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After a brief presentation from VC Tim Draper titled “Why I am Bullish on Investing in Media” (the usual reasons: disruption, the end of media monopolies, the continued shift online), at AlwaysOn OnMedia, a panel of VCs including Draper, Eric Hippeau (Fenwick & West), Jonathan Miller (Velocity), Drew Lipsher (Greycroft) and Rick Heitzmann (Pequot Ventures), drilled down into the opportunities they see in media. (Draper, by the way, was introduced as launching a media fund, though he didn’t go into any details on that in his presentation and had “no comment” when I pressed after the session.)
— Opportunities in new media world: Not surprisingly, the VCs claim to see opportunities everywhere. Hippeau: “You have to look at areas where there’s a huge amount of disruption.” He mentioned news, specifically, which is “now a commodity.” Lipsher: Envisioning huge opportunities in music, but still looking for the investment to make. Draper: Distribution channels have completely changed.
— Inflection points: Miller: video viewing has spiked since the writer’s strike: “This won’t be turned back…but we haven’t seen the real usage patterns emerge.” Online video viewing is still in the early days. Although there have been some middling hits, the online Seinfeld has yet to emerge. Heitzmann added that it’s important for an online Seinfeld to emerge, because it’s the kind of thing that big consumer brands will feel comfortable attaching their name to.
— Capital efficiency: A constant theme of the discussion was the increased capital efficiency of the industry, as new content, particularly video is much cheaper to create than it used to be. This has advantages and disadvantages for VCs. Heitzmann: “Capital efficiency is changing…You can know with a small investment whether content will take off.” The downside: There may be less of a need for VC money. Later on Heitzmann mentioned LX.TV, which just sold to NBC for a reported $10 million. The company was bootstrapped and didn’t need to raise venture money. Still, companies and brands need resources that a VC can provide, such as the connections and the basic infrastructure of a company. Draper: “We are looking for something that’s going to be around 100 years from now… a quick, flash-in-the-pan blockbuster doesn’t interest us.” As such, investing in content is not about investing in a short clip, but about investing in the group that’s going to keep turning out hits one after another. Lipsher: if you put it out there cheaply enough ($3,000-$5,000 per short video) you can see what happens. In a portfolio of 100 shorts, a few of those will turn into something someone wants to buy. “Key is to understand the rights… Once Warner Bros. sells Seinfeld to NBC, they’re out of the game.” New content startups and their investors need to stay in the game.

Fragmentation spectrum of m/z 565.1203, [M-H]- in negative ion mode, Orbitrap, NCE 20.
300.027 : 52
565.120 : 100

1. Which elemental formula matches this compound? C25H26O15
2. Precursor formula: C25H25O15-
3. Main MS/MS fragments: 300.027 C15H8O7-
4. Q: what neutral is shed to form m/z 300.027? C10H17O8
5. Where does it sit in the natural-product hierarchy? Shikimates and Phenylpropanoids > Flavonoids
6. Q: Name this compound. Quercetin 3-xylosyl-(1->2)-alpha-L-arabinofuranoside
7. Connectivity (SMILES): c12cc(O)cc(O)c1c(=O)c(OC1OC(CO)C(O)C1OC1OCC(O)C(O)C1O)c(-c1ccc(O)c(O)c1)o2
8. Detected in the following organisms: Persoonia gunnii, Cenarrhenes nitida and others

Update: Jeff Jarvis has his own take on the session
Disclosure: Greycroft is an investor in our company